Being an Advocate for Plants: Paul Moss

Being an Advocate for Plants: Paul Moss

Paul Moss is co-founder and executive director of The Plant Initiative  a nonprofit organization founded in 2020 that works collaboratively with others to advance respectful treatment of plants. He is a Ph.D. candidate at the University of Minnesota in the department of Geography, Environment and Society, where he is focusing on the relationship between people and plants. He has an undergraduate degree in biology, and masters’ degrees in agronomy and marketing.


In this episode of Humans & Earth, Paul speaks about:


  • His life-long connection with plants and respect for their sophistication.
  • Plants as intelligent, responsive, and sentient beings, not objects, and the ethical issues these discoveries raise for human treatment of plants.
  • The need for more people and organizations to advocate for the well-being and respectful treatment of plants, including in agriculture and the human diet.
  • When we harm plants we harm ourselves, and when we help them, we help ourselves.
  • How new scientific discoveries are leading us beyond our tendency to objectify and devalue plants, and books and talks to explore if you want to know more.
  • Intuitive communication with plants.
  • How cultural assumptions are way behind our actual scientific and intuitive insights about plants’ complexity and intelligence.
  • Practical ways we can treat plants with respect, care, reciprocity, and gratitude and work toward creating a “worldwide democracy of all beings.”
Regenerative Collaboration: Principles & Actions

Regenerative Collaboration: Principles & Actions


In this sequel to Episode 44, Regenerative Collaboration in Science & Spirituality, I talk about how we can see the story of Regenerative Collaboration gaining strength in today’s world.


I share 4 Principles of Regenerative Collaboration.


I also offer you 3 ways to participate: things you can do if you want to help humanity move further into Regenerative Collaboration.


And I show you how to help others see that living in collaboration with other people and with the natural world brings flourishing, not loss.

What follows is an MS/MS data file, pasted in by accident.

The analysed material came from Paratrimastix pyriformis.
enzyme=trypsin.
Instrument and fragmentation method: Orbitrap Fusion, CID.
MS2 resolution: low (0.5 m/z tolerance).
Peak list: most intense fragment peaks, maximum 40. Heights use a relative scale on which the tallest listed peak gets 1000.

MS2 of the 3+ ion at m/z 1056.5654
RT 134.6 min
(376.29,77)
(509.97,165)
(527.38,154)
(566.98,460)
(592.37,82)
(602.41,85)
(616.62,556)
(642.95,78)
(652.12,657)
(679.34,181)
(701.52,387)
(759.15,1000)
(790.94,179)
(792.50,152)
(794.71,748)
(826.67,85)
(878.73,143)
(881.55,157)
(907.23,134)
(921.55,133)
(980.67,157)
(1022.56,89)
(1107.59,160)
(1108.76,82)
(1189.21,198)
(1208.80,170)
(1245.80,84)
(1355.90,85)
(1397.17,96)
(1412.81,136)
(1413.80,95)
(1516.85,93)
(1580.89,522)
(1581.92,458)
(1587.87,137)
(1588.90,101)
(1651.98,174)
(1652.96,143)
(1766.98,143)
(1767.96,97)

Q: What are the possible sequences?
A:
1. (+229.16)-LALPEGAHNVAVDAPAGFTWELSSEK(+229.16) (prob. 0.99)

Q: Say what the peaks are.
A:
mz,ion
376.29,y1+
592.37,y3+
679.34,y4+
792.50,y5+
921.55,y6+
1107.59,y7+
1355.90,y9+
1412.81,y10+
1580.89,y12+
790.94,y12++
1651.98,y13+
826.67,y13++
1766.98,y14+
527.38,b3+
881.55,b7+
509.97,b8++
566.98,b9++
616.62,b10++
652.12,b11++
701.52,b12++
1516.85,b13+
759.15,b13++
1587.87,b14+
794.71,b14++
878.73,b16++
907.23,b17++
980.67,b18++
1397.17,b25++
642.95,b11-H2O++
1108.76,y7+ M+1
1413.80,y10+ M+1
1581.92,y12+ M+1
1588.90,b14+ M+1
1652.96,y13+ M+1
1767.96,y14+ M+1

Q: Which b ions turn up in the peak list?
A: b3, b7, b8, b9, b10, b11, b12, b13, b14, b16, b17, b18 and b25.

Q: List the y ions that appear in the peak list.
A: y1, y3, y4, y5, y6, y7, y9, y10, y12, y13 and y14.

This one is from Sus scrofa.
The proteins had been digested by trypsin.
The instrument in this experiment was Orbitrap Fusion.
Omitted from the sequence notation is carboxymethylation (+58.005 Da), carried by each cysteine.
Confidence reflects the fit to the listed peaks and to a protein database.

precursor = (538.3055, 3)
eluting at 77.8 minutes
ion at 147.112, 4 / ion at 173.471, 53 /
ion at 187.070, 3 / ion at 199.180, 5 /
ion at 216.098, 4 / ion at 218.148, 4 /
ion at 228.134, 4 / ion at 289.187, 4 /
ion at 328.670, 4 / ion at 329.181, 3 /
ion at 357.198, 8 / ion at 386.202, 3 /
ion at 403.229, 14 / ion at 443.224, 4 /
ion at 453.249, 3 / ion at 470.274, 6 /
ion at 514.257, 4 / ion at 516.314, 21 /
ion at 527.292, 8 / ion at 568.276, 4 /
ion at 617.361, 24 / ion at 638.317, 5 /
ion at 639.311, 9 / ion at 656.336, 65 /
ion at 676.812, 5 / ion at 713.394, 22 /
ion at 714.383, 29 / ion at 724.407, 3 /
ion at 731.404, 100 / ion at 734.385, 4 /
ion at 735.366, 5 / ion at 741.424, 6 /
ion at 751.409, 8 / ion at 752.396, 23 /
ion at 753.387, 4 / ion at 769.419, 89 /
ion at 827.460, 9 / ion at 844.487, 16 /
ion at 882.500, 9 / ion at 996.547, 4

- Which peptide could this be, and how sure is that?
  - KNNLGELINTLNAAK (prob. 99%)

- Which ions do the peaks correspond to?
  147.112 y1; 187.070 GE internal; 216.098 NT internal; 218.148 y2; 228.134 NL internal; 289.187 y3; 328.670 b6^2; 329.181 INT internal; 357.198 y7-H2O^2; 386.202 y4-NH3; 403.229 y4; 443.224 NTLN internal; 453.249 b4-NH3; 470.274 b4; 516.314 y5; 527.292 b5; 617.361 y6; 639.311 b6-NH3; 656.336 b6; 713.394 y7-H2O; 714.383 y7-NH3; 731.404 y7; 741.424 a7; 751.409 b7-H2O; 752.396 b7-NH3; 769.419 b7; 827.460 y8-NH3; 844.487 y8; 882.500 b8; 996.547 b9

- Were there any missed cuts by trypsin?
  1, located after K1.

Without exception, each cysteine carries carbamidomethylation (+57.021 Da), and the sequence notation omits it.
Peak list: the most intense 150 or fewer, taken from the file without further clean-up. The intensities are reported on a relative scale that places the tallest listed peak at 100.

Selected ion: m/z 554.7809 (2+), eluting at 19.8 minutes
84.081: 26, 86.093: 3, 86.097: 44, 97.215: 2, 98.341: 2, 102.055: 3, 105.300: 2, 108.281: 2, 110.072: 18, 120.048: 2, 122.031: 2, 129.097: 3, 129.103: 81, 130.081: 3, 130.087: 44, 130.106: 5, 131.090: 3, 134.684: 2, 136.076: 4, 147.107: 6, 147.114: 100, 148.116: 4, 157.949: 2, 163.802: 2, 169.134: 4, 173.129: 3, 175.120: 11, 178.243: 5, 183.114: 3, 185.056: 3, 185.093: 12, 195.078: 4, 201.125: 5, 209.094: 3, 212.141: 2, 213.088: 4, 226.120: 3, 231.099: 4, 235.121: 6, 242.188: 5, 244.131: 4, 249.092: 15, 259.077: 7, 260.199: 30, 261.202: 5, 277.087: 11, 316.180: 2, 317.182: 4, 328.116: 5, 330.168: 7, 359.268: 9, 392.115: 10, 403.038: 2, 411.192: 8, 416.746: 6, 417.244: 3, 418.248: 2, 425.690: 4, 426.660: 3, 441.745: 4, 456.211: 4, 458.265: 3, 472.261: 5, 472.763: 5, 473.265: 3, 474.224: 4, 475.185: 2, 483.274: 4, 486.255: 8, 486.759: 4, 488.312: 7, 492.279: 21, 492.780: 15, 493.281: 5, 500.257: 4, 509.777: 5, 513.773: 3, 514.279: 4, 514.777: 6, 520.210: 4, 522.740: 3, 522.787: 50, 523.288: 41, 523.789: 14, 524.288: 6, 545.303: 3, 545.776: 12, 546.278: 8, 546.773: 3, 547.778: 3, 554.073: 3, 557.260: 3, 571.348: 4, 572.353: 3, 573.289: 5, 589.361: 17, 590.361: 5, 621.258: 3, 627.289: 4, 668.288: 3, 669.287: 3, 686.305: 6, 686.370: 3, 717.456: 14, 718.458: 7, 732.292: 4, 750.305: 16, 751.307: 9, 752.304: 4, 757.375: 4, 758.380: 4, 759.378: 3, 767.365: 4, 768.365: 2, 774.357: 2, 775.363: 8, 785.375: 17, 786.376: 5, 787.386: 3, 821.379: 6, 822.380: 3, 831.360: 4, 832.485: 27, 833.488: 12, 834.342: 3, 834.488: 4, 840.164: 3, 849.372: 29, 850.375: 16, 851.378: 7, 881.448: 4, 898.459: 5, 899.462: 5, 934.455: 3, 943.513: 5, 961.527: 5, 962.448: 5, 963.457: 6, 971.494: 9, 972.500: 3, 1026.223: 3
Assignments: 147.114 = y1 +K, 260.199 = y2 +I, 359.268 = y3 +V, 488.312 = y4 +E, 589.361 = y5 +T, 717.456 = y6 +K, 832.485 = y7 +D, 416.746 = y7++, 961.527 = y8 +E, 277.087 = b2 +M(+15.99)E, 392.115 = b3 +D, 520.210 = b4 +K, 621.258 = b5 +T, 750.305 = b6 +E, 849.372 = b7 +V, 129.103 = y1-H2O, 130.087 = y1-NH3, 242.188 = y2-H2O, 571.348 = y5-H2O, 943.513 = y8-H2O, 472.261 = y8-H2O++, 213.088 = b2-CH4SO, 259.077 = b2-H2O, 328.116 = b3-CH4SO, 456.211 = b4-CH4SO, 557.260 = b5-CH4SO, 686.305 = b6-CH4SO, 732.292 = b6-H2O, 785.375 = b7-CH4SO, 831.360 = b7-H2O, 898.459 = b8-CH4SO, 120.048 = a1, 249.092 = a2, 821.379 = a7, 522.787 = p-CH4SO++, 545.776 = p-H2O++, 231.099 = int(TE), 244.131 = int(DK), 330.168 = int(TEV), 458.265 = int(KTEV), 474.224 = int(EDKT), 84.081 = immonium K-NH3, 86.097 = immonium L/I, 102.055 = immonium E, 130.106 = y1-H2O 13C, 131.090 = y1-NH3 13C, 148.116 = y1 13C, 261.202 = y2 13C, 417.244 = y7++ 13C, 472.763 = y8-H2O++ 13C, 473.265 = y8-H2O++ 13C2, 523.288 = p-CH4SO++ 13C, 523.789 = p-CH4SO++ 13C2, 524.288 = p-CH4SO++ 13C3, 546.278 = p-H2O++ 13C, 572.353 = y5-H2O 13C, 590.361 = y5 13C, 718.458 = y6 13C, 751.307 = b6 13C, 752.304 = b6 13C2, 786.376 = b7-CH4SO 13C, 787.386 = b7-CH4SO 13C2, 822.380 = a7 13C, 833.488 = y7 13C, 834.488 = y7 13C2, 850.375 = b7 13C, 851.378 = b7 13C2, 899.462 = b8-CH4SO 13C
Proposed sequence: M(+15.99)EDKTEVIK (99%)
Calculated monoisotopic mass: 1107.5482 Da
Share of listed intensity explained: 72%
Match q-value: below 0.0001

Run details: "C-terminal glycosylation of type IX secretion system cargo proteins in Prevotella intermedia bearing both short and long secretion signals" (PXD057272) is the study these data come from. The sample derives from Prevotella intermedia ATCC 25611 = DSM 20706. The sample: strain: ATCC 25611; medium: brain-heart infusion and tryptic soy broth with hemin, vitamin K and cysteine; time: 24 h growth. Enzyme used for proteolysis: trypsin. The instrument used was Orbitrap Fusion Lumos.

Do You Feel Blocked from Contributing?

Do You Feel Blocked from Contributing?

What does it mean to you to contribute to regeneration for people and planet?

Are you contributing in the ways you want to?

And are you thriving at the level you desire?

How can you translate what our podcast speakers say into your own life so that you and Earth both benefit?


In this episode, I talk about the importance of letting go of the blocks that prevent us from making the contribution we desire to make in the world. I share some of what I’ve learned about how resolving trauma and claiming your authenticity affect your readiness to offer your talents or compassion to the world.


This matters because your individual transformations impact planetary healing.


Your transition beyond what’s blocking you can be a collaboration with global transformations occurring for humanity and the natural world.


Your healing or upleveling is part of humanity’s healing and upleveling.


I also share about the new Guide to Healing: Resources for Self-Empowerment now available on the Courses tab of the website.

Let Informed Optimism Light Your Way

Let Informed Optimism Light Your Way

Do you feel discouraged about our future on Earth but want to feel optimistic?


Listen to hear good news about people around the world who are supporting one another and restoring Earth. Experience how your outlook changes when you’re informed about signs of well-being and regeneration.


If you’d like to gather with others who are exploring Informed Optimism, watch our newsletter for invitations to our new monthly online gathering. We’ll practice Wise Focus and Informed Optimism and explore how emotional clearing can help you be a stronger and more helpful presence to yourself and our planet. We’ll also discuss ways that your spirituality, self-care, and actions in the world can interweave so you’re contributing in the ways your heart desires. Join us to discover how your self-development can support Earth’s restoration.

Architects of a New Humanity: Rhetta Morgan

Architects of a New Humanity: Rhetta Morgan

Reverend Rhetta Morgan is an interfaith minister, facilitator, artist and healer.  Her work encompasses the intersections of spirituality, creativity and activism, all rooted in an intention to work and live in a more just world. She currently facilitates Anti-Bias work for the Anti-Defamation League, leads The Ecclesia Fortify Circle, a group that supports activists to develop spiritual practices, and recently returned from South Africa working as facilitator and healer with Atlantic Fellows for Racial Equity. Find her at